WASHINGTON – The Inter-American Development Bank is preparing for its annual assembly next week in The Bahamas, a meeting at which special attention will be given to the region’s energy needs.
A recent report by the International Energy Agency calculates that Latin America and the Caribbean will need $4 trillion in investment through 2035 to be able to satisfy the region’s energy requirements, especially in terms of renewable energy.
“It’s an enormous quantity,” Ariel Yepez, the head of the IDB’s Energy Division, told EFE.
Yepez, who earlier was a senior economist at the World Bank and assistant director of economic planning for Mexican state oil company Pemex, added that although governments have an important role to play in project financing and implementation, the main burden will fall on the private sector.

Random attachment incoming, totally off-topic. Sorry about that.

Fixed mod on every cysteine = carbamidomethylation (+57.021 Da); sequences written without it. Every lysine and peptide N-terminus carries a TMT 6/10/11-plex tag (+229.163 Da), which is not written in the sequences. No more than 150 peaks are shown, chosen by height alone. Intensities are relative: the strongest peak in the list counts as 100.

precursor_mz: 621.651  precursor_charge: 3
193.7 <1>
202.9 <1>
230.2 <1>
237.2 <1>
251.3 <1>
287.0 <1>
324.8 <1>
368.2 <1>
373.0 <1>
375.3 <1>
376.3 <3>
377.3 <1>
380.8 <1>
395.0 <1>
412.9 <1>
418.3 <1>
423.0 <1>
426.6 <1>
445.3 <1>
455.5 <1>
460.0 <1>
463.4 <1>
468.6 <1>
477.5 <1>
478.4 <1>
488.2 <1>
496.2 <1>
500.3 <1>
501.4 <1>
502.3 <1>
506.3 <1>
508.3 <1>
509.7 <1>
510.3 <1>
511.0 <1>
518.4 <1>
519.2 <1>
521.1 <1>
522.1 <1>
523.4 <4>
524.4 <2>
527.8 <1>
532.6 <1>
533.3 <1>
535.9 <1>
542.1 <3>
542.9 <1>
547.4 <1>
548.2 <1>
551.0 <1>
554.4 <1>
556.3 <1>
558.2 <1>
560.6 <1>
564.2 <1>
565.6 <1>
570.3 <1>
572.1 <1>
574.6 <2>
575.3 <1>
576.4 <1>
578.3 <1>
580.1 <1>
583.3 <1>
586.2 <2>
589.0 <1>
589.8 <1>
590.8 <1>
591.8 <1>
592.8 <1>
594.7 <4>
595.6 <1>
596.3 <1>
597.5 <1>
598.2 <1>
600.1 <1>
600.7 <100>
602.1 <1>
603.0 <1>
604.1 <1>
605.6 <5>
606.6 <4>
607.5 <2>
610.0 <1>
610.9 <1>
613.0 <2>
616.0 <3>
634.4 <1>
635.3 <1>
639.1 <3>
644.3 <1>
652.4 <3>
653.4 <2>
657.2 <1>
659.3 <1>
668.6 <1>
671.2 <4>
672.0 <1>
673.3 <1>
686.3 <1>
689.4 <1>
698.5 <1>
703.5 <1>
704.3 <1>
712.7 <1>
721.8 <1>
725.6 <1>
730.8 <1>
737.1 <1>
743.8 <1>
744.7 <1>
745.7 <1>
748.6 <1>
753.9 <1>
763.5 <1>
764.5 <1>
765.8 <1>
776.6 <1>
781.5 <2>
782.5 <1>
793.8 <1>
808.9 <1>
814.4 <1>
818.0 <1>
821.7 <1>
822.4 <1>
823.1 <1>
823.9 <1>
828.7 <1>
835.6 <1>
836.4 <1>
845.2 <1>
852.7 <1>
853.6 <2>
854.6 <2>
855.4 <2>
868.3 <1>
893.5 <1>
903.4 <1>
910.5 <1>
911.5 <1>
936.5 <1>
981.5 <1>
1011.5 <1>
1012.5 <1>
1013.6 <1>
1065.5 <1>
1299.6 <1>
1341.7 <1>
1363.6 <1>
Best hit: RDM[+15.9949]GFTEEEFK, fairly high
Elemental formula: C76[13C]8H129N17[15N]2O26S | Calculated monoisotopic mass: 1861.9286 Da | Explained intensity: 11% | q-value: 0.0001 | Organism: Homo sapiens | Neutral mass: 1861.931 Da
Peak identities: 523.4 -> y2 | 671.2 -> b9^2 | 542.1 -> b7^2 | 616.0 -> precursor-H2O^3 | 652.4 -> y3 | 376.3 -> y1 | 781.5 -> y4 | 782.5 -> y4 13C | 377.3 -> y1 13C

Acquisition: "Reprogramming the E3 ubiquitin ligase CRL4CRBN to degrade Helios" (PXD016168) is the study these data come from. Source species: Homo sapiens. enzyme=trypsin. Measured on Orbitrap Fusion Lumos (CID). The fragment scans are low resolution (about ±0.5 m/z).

“What is clear to us is that of all those incremental investment requirements, most of them are going to have to be realized by the private sector. And if (so), what do countries have to do so that investors have an appetite for participating in the energy sector?” he asked.
“We need to prepare or provide the space for institutions and regulatory frameworks to exist that calm investors down so that they can realize that the energy sector in the coming years will be attractive in terms of profitability and ... risk,” he added.
Along those lines, the IDB sees its role not only as providing the countries of the region with additional sources of financing, but also “helping the countries establish the institutional and regulatory frameworks” that foster investment.
During the April 7-10 assembly in Nassau, the IDB will devote special attention to the Caribbean, where energy prices are very high, a situation that makes it more difficult for the region to competitively produce goods and services.